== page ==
[erlang-questions] Onboarding programmers who are new to Erlang

Leonard Boyce leonard.boyce@REDACTED
Fri Aug 29 16:48:29 CEST 2014

Thanks Garrett,

On Fri, Aug 29, 2014 at 9:56 AM, Garrett Smith <g@REDACTED> wrote:
> On Thu, Aug 28, 2014 at 11:47 AM, Leonard Boyce
> <leonard.boyce@REDACTED> wrote:
>> I'd like to tap the collective wisdom of the group for their
>> experiences in onboarding fresh-out-of-college programmers who are new
>> to Erlang. This is assuming the new programmer has mostly imperative
>> experience (C/C++/Java) and have had a fleeting glimpse of functional
>> through Haskell.
>> I'm of the mindset to have them work through a book or two over the
>> 1st couple of weeks with plenty of rubber ducking and/or pairing on
>> simple exercises.
> Where are the Erlang leaders (those programmers who are building the
> system today) in this picture?

Right here are ready to mentor. I should clarify that in this specific
instance I'm not looking to 'bring in a lead', I'm looking to add very
talented juniors to the team and give them time and resources to grow
into a more senior role.
Yes, I'm well aware of the costs, both time and productivity, that
we'll incur, and yes, it's a risk investing so much in young talent
who can afford to jump ship.

That said, I'm willing to take that chance and make that investment

> I'd be concerned about sending folks off to a program only to have
> them mildly more prepared for the realities of your particular
> environment. This includes your existing code base, programming
> processes, culture, etc.

This is true for almost anyone joining a team. The only real
difference is the 'new language'.
The purpose of this thread was to gather information of how best to
bring them to a point where 'course work' would not be a total waste,
and given the time frame between courses is measured in months. For
all I know it would be a moot point by the time the next
conference/course comes around.

>> After that maybe have them work on a simple feature or two in some
>> prototypical work we're doing on the side, and of course sending them
>> off to the first available 'bootcamp'/training session available.
> It's a huge cost to pull your experienced Erlang programmers out of
> their day-to-day to help build a team, but you might end up paying
> that cost eventually anyway. Sending someone to a training will get
> them trained in whatever course material they're exposed to. That may
> have very little application in your particular context.

I see training courses more as 'foundational'. You can never learn
everything, and having a good base cannot be hurt.

> On the other hand, getting together with your Erlang leaders and
> working with them to build a training -- that could yield a more
> direct path to getting everyone closer to an independent contributing
> state.

Fully agree, but again, that's a trade-off.

>> What have you found is the best way to introduce them to the language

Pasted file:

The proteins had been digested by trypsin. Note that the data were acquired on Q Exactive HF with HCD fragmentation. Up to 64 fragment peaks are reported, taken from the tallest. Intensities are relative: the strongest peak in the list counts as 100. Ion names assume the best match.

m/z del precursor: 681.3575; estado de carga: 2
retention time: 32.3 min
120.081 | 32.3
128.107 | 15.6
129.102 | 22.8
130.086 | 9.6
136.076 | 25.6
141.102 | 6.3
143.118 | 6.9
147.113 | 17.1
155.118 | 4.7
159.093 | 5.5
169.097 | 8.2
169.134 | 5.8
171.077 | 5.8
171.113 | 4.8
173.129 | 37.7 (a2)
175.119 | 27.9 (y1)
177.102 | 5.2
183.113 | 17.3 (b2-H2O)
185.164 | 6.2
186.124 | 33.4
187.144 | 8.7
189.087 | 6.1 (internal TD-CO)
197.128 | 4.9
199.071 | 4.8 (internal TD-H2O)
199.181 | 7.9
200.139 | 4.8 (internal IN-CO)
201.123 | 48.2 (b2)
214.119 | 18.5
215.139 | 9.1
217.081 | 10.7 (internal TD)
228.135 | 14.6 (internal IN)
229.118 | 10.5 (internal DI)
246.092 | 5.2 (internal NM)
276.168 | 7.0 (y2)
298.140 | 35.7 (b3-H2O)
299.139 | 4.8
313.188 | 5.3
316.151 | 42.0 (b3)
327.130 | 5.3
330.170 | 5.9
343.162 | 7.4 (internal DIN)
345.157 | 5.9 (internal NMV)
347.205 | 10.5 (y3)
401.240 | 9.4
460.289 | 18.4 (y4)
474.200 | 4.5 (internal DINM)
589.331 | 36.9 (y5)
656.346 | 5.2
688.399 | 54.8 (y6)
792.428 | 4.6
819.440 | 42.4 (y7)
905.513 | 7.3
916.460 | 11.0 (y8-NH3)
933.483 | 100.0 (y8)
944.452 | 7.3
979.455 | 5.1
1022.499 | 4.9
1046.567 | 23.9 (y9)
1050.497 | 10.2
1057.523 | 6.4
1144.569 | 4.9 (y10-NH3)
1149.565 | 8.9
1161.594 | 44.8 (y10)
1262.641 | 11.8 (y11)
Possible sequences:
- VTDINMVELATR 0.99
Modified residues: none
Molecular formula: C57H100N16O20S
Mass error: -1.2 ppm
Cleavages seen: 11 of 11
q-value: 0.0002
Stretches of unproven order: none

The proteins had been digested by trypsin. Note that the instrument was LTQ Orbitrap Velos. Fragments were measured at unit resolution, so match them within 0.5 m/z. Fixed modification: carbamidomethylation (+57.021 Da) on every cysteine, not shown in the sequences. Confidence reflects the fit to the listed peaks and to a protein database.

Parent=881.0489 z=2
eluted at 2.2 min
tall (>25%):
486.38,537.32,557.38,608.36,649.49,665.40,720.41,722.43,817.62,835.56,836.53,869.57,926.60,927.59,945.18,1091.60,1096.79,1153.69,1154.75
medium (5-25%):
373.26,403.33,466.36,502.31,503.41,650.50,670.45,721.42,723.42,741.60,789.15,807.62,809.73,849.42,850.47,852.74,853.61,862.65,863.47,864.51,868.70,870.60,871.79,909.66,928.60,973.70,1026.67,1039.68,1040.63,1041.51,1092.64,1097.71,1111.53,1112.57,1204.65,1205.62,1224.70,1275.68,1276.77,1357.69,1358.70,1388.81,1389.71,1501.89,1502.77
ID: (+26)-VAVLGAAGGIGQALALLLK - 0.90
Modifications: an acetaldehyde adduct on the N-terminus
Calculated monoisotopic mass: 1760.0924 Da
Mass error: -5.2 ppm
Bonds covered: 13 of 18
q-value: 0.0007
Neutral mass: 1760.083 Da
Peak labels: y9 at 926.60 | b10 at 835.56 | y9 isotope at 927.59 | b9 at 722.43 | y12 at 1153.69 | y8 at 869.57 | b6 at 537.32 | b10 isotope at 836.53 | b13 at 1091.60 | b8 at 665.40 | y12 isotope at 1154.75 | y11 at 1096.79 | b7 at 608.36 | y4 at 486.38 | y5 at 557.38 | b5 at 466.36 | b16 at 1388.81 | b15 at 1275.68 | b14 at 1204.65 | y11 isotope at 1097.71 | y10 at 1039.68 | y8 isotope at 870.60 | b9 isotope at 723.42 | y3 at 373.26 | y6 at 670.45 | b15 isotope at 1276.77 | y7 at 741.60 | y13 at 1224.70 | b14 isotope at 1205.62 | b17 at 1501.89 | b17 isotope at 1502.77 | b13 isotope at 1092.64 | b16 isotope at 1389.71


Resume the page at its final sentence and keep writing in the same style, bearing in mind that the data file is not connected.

>> and bring them up to a level where they can start standing on their
>> own feet?
> As I think many have mentioned in this thread, it's not hard to pick
> up the basics of the language. IMO it's not that hard to pick up OTP.

While personally I will agree with you, I've been in the situation in
the past where stellar candidates just could not wrap their head
around functional, even given considerable time. Maybe this is a
symptom of the education system in the US (please not intended to
start a flame war), but very few grads I've interviewed even covered
functional programming at Uni/College.

> It's much harder though to put a programmer in position to
> independently solve real world problems (i.e. your specific business
> problems). I would not set that as any short term goal.
> Why are you doing all this in the first place? I imagine you have
> specific work in mind. Get them working on that, even if in a remedial
> way at first. Iterate and improve. You'll need cycles from your Erlang
> leaders though. That's a big cost. If you're not willing to bear that,
> you might consider hiring experienced Erlang programmers off the bat,
> or pulling in ESL for a combo consulting/training services for your
> particular program.
> Maybe... you could find that pointing smart, new programmers at a
> concrete, well defined, problem-that-you-have-to-solve that has real
> stake holders could work over time. It depends on the people
> obviously. But even in that case, if the team doesn't have some
> mentors who are working alongside it, even if just occasionally, it
> will likely flounder.
>> Are there any specific resources (books/sessions/tutorials etc) you've
>> found useful in the past?
> I think $300 will buy you most every Erlang book ever written. Have
> that material on hand and use it when you need to, but *build real
> stuff* to learn.

The bookshelves are already stocked.

You got it right there. "Building real stuff" is key. There are a
number of OSS projects we use which could do with some extra love, and
this is really where I'd expect to have them do their initial real

> I don't mean to be patronizing here, but you might have to adjust to
> the idea that building an effective team is expensive :) If you don't
> have help inside, pay a vendor.

Not at all patronizing. We started with a small team and have managed
to remain that way without overloading anyone. Our platform has been
running stably 24/7 for well over a year now (thanks to Erlang), even
through a couple of datacenter migrations. It's time to fill a slot
which should have been filled months ago, and as I tried to convey in
my initial response, I believe in investing in people.

> Garrett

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